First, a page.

Summary: Becoming a Person of Prayer Getting Focused ‘hallowed be your name’

Becoming a Person of Prayer

Getting Focused

‘hallowed be your name’

Matthew 6:9-15; Luke 11:1-4

November 21, 2010

Communication is said to be the lifeblood of the marriage relationship. The heartbeat of our faith is relationship and communication is central to any relationship. So we are in the third week of a series on the Lord’s Prayer to help us become more effective in our prayer lives. In this prayer Jesus covers six topics that he expects to be a normal part of our prayer lives.

God wants communication and we need it yet too often it is the weakest link and it shows in our lives and in the disciples. That is why the disciples asked Jesus, ‘teach us to pray.’ The Lords Prayer was given to the disciples to be memorized so when they prayed they covered the topics he considered essential in their prayer life. The topics we are covering are meant to be regular part of our prayer life. Last week, my message was on getting started, focusing on the relationship we have with God our Father. This week our topic is ‘Getting Focused,’ from the phrase, ‘hallowed be your name.’ When Jesus said ‘hallowed be your name’ he wanted us to get focused on God and His agenda in the world.

In the Bible, God reveals his nature and his character through his name(s). Many times a persons name was significant in the bible. The clearest Old Testament example was the patriarch Jacob, whose name means heal grabber or manipulator which was his character and nature. As Jacob was coming out of the womb he grabbed his brother’s heel, jockeying for position over his older brother, the first born son. He grew up to be a manipulator creating such a huge rift with his brother that when they were reunited after years of separation he was afraid that his brother Esau was going to kill him so he sent his wives and children first. Then God began to work in him – shake and break him. He ended up wrestling with God all night and is wounded and crippled for life but he is changed and God changed his name from Jacob to Israel, which means one who strives with God. The best New Testament example is Cephas which means shifting sand and that described his unstable and shaky personality. He becomes a follower of Christ and Jesus changes his name to Peter, meaning rock and he becomes a pillar of early church. For those of you who are huge character flaws, those two stories should give you hope; God is in the business of transforming people.

The primary way God revealed himself to his people in the Old Testament was with the name Yahweh. In Exodus chapter three God called Moses to his leadership role in the Exodus whereby God freed Israel from slavery to the Egyptians after 430 years by the ten plagues and then parting the Red Sea so they could escape from the Egyptian army. In this encounter Moses asked God ‘who shall I say sent me; what is his name?’ God gives his name as ‘I Am who I Am.’ That is a verb form of the name Yahweh (generally translated as Lord in OT). It can be translated three ways: the first is ‘I Am’ expressing Gods existence and being. It communicates that Yahweh is the God who is. It can also be translated in a causative sense, ‘I Cause to be’ meaning that He is what makes everything to be. The last way to translate the verb is ‘I will be Who I will be’ expressing his sovereign power. He is in control and is working all things out according to his plan and for my good.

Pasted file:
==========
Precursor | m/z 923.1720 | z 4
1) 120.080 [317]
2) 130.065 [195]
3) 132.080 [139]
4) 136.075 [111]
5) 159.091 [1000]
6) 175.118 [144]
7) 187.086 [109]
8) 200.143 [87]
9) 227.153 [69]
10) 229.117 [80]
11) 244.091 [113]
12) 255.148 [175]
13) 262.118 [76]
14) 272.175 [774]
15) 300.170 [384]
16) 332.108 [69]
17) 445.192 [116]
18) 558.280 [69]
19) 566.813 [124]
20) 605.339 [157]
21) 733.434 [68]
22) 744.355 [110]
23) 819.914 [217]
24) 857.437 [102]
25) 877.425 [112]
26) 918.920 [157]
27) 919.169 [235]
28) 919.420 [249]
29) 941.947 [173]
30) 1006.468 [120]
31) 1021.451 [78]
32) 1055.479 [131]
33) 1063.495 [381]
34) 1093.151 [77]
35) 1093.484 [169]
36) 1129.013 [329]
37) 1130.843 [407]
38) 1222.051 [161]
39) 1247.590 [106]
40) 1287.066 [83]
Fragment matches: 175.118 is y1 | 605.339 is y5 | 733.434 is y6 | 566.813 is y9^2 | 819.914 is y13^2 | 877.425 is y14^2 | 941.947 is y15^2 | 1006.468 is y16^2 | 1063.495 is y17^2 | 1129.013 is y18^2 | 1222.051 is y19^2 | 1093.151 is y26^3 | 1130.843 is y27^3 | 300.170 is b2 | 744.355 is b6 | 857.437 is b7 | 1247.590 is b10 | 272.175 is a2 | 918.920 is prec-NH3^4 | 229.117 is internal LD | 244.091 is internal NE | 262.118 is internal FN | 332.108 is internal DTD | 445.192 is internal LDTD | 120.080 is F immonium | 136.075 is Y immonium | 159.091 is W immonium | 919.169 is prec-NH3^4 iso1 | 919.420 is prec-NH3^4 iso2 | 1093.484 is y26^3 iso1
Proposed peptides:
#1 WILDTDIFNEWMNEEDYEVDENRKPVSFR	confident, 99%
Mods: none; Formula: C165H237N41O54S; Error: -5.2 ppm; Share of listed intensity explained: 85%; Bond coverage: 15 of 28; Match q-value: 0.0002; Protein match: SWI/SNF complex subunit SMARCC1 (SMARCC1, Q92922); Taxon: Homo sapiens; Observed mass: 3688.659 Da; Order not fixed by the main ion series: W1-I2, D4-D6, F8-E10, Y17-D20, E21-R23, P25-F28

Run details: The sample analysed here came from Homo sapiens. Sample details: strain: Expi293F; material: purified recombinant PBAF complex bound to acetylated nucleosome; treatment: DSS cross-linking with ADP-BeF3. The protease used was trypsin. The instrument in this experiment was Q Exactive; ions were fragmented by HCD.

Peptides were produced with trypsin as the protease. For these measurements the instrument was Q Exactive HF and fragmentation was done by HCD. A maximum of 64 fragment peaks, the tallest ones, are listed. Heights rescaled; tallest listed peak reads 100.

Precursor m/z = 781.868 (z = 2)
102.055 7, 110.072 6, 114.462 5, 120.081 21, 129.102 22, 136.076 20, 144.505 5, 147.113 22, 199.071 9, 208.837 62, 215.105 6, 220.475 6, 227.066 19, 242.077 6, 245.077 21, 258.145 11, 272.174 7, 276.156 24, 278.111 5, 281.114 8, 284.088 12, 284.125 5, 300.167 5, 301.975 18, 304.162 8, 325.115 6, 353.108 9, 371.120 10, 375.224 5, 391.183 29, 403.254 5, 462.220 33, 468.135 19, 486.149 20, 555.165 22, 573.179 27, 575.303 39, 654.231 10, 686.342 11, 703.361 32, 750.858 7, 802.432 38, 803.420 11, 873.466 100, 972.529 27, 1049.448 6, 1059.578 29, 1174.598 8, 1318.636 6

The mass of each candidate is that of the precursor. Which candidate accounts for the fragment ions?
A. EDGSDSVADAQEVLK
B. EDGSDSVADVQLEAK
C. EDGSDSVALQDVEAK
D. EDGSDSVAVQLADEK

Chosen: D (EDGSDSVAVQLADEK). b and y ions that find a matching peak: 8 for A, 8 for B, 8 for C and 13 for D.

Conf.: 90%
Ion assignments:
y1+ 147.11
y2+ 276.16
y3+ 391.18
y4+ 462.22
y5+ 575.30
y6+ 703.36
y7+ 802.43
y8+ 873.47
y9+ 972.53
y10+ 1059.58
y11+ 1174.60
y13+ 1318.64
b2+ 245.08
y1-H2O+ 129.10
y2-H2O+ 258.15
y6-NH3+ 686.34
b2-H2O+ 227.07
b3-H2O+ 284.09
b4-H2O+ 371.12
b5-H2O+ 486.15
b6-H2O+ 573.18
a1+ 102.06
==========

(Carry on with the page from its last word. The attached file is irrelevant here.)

So as I come to prayer I focus on God my Father, and the name of Yahweh, who is, who causes all things to be, and who is in control and working all things out for my good. As I focus on that I find my heart and mind can rest in him, focus on him, even though I cannot change my circumstances I can change the way I respond to them. I find that I can then rest in the fact that he is in control and is working for my good and it helps me to get focused. I don’t know about you but when I wake up I am not focused on God but on the issues in my life and this helps me to get focused on God and his agenda. So as I think about who God is for me, his sovereign power and will be for me everything I need I can rest and be at peace and can focus in my prayer time.

So we are told to hallow his name. That word, ‘hallow’ means to make holy or to sanctify or honor. So for us it means we are to respond to God in an attitude of worship where we recognize and treat his name as sacred, to honor it. What is the attitude in which God wants us to approach him? We are told in Psalm 100 to ‘enter his courts with thanksgiving and his gates with praise.’ The original context of that Psalm is that there were literal courts and gates that the Jews entered as they left everyday world to go to the temple to worship. As they came to the city of Jerusalem they literally went through gates (twelve of them) and so as they approached God, entering the city gates, they were to approach him with an attitude of thanksgiving and then as got into the city the most visible structure they would see was the temple mount with temple on it. Around the temple was a series of courts. There was the Court of Gentiles for the Gentiles; Court of Men for the men; and the Court of Women, for the women because lay people could not enter into the temple, only the priests could enter the holy place and only the high priest could enter the holy of holies once a year. We do not enter literal gates and courts; buildings are no longer sacred places. When we enter Gods presence, the place we meet with God (any place and any time), we are to come to him with an attitude of thanksgiving and praise. We no longer have a temple because Jesus called himself is the temple. We no longer offer sacrifices because he was the sacrificial lamb to pay for our sin. We can go straight into Gods presence.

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